Every practice makes pay decisions differently. What do you know about the rationale behind how…
John Borrowman, CPC
Borrowman Baker, LLC
All the talk of bigger paychecks has your attention. You’d like a bigger one yourself and you’d rather not have to show up with an offer just to get a raise. How do you position yourself to get one anyway?
Remember that in your boss’s eyes there’s a direct connection between profitability and pay. And that’s why it’s easier to make the case for more pay if you start by making the case for your contribution to profitability.
There are lots of places to look, no matter where you are in the hierarchy. Start with document production, for example. Are there more efficient ways to put reports together? Do you seem to run out of supplies at the worst moments? Would a better managed inventory make a difference? Suggest something.
When it comes to research, there’s always another angle to pursue for getting just a little more information about a company or its industry. Push yourself to bring something new to the process. Something that supports—or rebuts—a particular approach. The quicker you can move to stitching the parts into the whole report, the more profitable you can be.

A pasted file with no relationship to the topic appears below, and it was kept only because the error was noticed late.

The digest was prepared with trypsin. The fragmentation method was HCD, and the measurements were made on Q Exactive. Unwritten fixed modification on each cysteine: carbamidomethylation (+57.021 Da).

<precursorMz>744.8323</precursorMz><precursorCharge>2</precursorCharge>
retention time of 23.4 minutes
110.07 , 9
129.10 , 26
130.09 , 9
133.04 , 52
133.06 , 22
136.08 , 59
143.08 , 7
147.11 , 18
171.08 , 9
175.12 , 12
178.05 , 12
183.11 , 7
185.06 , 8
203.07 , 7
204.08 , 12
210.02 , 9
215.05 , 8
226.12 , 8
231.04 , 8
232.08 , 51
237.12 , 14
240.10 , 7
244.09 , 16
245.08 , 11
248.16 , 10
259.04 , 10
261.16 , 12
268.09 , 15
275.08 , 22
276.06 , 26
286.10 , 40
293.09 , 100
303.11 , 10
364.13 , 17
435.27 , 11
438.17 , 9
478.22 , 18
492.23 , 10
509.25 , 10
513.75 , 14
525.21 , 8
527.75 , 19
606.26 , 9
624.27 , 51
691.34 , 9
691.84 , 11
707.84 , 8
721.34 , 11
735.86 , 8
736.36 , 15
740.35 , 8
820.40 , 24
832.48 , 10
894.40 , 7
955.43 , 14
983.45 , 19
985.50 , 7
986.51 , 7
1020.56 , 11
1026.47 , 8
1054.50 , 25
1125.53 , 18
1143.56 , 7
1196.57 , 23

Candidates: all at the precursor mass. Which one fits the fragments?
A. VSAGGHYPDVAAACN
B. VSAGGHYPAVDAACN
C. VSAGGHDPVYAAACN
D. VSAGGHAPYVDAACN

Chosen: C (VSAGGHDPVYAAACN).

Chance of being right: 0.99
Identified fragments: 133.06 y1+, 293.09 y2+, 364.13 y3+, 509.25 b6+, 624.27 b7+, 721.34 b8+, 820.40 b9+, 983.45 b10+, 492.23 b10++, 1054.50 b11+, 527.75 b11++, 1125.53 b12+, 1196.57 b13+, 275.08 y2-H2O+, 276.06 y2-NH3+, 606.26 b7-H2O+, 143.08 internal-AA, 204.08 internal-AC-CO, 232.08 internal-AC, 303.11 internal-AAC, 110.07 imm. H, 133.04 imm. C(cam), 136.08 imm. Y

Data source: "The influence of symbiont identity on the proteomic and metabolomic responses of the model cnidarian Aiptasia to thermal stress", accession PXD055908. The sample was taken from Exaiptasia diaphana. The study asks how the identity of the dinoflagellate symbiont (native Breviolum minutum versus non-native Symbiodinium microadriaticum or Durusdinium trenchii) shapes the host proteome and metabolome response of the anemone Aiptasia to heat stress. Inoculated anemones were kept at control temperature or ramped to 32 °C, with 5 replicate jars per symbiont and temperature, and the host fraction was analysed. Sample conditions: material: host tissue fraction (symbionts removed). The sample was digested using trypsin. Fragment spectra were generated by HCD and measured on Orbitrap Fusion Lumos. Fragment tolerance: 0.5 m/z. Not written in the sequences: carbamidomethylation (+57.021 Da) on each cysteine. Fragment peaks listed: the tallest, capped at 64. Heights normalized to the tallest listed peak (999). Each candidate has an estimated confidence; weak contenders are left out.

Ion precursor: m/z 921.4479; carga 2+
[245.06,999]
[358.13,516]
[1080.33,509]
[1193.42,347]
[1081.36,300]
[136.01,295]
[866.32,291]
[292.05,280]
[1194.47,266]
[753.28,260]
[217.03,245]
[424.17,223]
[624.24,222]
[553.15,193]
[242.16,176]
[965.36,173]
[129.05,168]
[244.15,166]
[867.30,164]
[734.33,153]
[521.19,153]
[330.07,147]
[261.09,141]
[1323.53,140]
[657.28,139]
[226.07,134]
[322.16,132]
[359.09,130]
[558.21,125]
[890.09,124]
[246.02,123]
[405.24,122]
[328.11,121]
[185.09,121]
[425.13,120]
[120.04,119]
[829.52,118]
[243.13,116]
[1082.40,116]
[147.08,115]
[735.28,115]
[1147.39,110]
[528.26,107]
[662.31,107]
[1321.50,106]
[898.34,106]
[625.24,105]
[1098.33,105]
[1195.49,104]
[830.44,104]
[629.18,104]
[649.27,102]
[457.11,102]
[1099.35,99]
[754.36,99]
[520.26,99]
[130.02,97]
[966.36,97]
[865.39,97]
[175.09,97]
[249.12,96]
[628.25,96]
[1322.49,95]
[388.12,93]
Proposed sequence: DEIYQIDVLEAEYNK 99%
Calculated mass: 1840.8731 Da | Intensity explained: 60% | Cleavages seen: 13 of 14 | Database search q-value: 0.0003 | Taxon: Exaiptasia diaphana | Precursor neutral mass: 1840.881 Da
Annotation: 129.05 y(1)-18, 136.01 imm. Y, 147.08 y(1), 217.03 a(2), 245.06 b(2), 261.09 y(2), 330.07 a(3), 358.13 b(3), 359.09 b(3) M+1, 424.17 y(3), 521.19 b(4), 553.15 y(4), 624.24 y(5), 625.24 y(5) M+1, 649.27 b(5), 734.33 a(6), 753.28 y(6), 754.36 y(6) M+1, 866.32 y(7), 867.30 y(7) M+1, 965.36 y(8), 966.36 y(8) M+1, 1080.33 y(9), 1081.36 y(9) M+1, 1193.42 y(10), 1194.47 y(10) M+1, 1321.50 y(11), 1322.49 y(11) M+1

The name of the game is deliberately looking for “what’s next?” What is the next thing that inches you up the ladder? Climbing the ladder at your practice isn’t necessarily a rung-by-rung proposition. As a practical matter, it’s a game of inches. Taking on this task. Leading that project.
Initiative like this gets the boss’s attention every time. And helps you make the case for better pay.
Paradoxically, initiative like this may also be necessary to assure yourself that this might not be the place for you, after all. Only an all-out effort will let you satisfy yourself that you’ve given it your best shot and justify moving on.